A magnitude 7.9 earthquake has paralysed Kathmandu and wreaked havoc on Pokhara and surrounding areas in Nepal and northern India
There are thousands of casualties, with some reports of over 2000 people dead. The structural damage to Kathmandu is extensive, which is still experiencing strong aftershocks, loss of power and low temperatures.
Caritas Internationalis, the international aid and development agency of the Catholic Church and its members agencies in Nepal, have staff members currently in Kathmandu who are working with Caritas Nepal in the immediate aftermath of the earthquake.
Caritas Australia Programmes Coordinator for Nepal, Eleanor Trinchera, reports from on the ground in Kathmandu, “I have never seen so much devastation. While the streets are rife with activity and chaos as people try to find loved ones and friends, the city is paralysed with destroyed buildings, blocked roads, intermittent power and rolling aftershocks.”
Staff from Catholic Relief Services and Caritas India are in Kathmandu to assist in the initial response.
Assessments are coming in and Caritas teams in country are organising the response. Caritas Nepal has provided 50 tarpaulins for the people who were outside last night.
“Rescue is the still the main priority at the moment. Lots of people have lost their homes and are out on the streets or in open spaces at 11 and 15 degrees Celsius’ temperature overnight, so we will be looking to provide them with food and temporary shelter,” said Caritas Nepal Director, Fr Pius Perumana,from Kathmandu.
“There were 66 minor aftershocks from 12 pm yesterday, which was followed by another major earthquake today, which is a usually a rare phenomena in such a short period. The damage will be devastating with this recent earthquake.”
Caritas confederation communication officer in Kathmandu, Lilian Chan, spoke to Prakash Khadha from Caritas Nepal, about what he experienced when the earthquake hit, and about the current situation.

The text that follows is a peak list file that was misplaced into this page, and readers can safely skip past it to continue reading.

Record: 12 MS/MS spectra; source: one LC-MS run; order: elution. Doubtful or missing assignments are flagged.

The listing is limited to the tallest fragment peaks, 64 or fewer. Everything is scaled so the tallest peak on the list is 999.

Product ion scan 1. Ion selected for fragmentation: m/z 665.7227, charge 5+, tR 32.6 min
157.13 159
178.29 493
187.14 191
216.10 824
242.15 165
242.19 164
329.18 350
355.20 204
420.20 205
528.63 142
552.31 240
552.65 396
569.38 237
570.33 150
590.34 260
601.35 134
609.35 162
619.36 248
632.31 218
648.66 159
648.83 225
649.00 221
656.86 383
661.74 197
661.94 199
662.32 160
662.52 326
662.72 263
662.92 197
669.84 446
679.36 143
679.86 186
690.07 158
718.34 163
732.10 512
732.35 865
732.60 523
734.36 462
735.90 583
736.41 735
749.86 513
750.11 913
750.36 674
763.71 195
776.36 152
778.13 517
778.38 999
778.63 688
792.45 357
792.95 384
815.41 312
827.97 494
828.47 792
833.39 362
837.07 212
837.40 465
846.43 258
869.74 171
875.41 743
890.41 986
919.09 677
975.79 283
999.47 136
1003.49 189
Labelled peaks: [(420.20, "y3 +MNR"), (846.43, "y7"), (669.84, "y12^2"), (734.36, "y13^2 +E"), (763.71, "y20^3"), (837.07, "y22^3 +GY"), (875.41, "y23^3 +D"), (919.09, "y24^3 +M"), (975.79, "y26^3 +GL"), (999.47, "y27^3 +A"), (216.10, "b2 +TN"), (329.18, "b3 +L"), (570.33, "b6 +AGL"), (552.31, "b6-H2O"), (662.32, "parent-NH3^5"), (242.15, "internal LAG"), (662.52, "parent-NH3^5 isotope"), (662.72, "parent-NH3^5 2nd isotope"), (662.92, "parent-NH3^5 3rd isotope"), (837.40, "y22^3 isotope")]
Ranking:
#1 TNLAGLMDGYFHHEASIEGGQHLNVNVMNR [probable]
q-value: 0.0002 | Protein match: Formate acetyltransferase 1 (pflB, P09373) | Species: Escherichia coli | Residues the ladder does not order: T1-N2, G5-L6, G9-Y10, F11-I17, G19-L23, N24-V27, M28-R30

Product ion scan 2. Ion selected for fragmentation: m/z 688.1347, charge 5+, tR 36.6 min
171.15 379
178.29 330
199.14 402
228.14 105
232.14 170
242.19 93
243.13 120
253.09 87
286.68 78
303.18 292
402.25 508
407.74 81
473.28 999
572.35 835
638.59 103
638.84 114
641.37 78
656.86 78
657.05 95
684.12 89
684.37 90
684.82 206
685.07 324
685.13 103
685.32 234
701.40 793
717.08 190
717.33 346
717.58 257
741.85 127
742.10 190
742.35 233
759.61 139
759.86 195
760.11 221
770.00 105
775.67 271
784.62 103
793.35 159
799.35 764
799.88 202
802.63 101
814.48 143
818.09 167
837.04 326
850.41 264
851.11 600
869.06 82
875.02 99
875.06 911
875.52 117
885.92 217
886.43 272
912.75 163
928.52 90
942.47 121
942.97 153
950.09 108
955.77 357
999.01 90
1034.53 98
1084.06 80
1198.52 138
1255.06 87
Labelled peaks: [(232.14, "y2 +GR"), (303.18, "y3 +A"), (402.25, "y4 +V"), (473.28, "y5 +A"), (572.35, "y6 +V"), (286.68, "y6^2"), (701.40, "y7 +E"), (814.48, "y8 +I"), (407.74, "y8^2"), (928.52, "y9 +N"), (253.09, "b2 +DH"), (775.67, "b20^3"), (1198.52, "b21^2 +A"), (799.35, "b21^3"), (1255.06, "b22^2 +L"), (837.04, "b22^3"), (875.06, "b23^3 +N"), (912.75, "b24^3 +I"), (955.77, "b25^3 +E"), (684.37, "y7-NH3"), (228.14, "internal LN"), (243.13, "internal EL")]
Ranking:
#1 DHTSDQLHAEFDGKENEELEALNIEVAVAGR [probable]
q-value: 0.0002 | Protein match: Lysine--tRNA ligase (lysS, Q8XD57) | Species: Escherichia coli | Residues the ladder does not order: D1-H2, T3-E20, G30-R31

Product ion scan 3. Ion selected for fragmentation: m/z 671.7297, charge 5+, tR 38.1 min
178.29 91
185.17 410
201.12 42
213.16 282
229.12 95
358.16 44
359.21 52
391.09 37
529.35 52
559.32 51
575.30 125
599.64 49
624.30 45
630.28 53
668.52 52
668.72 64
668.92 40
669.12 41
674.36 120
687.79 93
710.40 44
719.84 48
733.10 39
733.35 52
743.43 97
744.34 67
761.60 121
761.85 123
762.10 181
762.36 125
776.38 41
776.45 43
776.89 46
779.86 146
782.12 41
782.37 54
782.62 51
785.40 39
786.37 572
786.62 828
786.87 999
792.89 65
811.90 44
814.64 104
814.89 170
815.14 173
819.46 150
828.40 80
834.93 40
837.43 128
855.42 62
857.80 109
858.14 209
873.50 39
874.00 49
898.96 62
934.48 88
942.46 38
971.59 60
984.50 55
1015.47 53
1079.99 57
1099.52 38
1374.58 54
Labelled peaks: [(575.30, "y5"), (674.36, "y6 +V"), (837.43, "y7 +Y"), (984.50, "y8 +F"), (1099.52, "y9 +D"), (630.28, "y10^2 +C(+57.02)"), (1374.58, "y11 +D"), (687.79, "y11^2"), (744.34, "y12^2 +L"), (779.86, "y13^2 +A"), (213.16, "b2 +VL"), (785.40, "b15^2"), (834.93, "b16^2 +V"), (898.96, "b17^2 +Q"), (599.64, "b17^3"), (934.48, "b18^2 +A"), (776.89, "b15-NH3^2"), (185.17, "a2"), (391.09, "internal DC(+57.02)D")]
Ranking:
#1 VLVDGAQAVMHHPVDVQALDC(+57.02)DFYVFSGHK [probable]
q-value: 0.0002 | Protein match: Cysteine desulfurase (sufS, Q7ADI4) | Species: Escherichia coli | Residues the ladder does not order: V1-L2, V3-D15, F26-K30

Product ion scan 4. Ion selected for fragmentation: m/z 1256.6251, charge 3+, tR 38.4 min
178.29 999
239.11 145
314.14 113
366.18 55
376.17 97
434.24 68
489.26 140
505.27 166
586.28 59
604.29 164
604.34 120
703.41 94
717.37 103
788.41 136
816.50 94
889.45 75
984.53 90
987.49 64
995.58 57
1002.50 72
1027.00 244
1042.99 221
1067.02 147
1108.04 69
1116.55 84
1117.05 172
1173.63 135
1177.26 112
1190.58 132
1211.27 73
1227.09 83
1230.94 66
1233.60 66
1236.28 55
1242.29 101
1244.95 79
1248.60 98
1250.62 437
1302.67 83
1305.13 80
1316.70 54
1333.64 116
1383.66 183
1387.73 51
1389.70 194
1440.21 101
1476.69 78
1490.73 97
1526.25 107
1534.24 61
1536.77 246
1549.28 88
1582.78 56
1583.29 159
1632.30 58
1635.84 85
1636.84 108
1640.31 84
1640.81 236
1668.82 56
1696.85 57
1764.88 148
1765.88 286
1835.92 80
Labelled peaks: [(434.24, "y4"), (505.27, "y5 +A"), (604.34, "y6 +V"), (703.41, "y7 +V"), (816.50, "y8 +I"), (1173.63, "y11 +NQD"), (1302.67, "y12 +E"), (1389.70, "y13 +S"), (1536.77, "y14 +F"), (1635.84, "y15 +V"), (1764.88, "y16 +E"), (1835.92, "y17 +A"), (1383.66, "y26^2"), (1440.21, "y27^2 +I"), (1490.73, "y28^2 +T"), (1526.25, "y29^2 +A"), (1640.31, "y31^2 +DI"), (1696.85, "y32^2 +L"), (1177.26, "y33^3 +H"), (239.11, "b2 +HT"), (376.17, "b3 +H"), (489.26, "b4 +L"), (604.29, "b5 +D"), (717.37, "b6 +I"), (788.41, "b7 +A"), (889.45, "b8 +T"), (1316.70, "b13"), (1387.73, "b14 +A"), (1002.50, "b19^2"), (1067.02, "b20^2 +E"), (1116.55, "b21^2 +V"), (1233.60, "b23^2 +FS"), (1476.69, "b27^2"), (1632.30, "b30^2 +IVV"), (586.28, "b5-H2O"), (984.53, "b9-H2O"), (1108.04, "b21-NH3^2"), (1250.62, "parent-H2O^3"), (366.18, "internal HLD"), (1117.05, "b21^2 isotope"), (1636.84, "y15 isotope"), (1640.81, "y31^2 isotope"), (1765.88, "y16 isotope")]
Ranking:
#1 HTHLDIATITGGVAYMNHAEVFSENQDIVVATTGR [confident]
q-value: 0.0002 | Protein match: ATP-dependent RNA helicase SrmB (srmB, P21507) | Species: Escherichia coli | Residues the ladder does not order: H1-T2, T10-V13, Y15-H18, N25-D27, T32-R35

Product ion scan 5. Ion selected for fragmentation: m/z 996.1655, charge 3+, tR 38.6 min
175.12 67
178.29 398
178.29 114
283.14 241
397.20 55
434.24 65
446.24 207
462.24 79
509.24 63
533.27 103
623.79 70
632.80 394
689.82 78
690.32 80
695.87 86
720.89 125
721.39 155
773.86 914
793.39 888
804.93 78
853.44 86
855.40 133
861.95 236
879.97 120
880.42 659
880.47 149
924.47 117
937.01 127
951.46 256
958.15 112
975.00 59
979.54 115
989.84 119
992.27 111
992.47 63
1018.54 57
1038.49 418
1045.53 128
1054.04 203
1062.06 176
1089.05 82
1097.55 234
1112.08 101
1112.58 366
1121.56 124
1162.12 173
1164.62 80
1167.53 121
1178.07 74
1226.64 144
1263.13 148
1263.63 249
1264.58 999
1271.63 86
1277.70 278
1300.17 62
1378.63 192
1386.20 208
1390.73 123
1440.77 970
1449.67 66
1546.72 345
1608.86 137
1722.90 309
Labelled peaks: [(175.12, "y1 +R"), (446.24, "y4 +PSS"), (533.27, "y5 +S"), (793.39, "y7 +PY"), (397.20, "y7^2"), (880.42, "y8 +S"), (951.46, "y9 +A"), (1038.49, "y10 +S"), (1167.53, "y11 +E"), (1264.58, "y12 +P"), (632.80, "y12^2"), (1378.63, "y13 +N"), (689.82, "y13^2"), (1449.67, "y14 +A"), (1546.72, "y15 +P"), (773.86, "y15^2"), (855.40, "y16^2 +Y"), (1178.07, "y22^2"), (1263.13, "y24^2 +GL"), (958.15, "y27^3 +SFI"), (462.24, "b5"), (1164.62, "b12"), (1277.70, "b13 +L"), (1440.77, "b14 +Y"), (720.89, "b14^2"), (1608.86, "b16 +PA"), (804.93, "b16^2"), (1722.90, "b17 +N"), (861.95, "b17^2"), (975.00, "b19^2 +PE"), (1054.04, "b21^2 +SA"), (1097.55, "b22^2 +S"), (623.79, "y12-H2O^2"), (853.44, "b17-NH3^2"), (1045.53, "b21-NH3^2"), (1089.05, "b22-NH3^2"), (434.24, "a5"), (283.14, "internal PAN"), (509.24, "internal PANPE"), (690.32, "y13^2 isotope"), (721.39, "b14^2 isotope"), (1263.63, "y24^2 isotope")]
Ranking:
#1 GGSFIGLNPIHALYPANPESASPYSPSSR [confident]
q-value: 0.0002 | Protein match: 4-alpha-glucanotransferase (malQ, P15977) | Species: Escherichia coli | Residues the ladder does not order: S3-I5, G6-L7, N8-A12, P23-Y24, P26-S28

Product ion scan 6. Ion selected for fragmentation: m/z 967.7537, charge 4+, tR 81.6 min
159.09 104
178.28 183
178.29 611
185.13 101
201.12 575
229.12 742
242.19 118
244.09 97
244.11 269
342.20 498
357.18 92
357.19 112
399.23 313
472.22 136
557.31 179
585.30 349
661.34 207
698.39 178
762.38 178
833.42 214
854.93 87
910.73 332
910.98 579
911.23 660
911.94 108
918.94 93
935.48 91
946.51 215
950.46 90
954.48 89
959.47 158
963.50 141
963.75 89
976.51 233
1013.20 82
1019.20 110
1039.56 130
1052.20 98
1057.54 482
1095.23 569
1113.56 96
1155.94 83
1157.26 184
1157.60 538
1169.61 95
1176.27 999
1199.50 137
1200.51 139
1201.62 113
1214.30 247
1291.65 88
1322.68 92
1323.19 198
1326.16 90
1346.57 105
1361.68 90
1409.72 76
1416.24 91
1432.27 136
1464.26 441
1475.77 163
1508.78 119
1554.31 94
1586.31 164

What has happened over the past 24 hours?
In the past 24 hours, as we know, there has been the biggest earthquake in over 80 years in Nepal. So many things have been damaged including human lives and property. After that we have at least over 60 big shocks, over 4-5 magnitude. People are panicking and everyone is in the street and staying out of the home.
But the problem is that it might rain soon. We heard that in another part of our country it is raining, so the people living there are in a more difficult situation. And there are no medical supplies and no electricity. And people cannot get through on their mobile phones, so these are the major challenges.
What did you experience when the earthquake first hit?
It was the first time for me to experience such a type of earthquake in my life. In the beginning I thought it was just normal because we used to have small shocks. But it was really long and strong. All of a sudden we saw the houses falling down. We witnessed those things. After that, there is nothing to say, it was a speechless situation.
What do you see in the streets now?
I saw the number of people living in tents increasing. Last night we saw many small groups of people living in different parts of the street. But today they are trying to come together in a single group, so it is also easy for us to help. So we have noticed there are more people living under tents now. And there is a high demand for tents at the moment.
What are the challenges in the next 24 hrs?
At the moment, we don’t have a clear picture on what has happened everywhere, but we know there is a lot happening. There are some rescue teams going on in some parts of the country, but it is not sufficient. Also, people are hungry; they have no place to sleep, and no place to live in. The roads are also blocked. So these are the main challenges at the moment to solve.
Caritas Australia communication officer Lilian Chan is in Nepal and is helping coordinate communications for the Caritas confederation relief efforts.
Her contacts are 0061 410 009 200 and email LilianC@caritas.org.au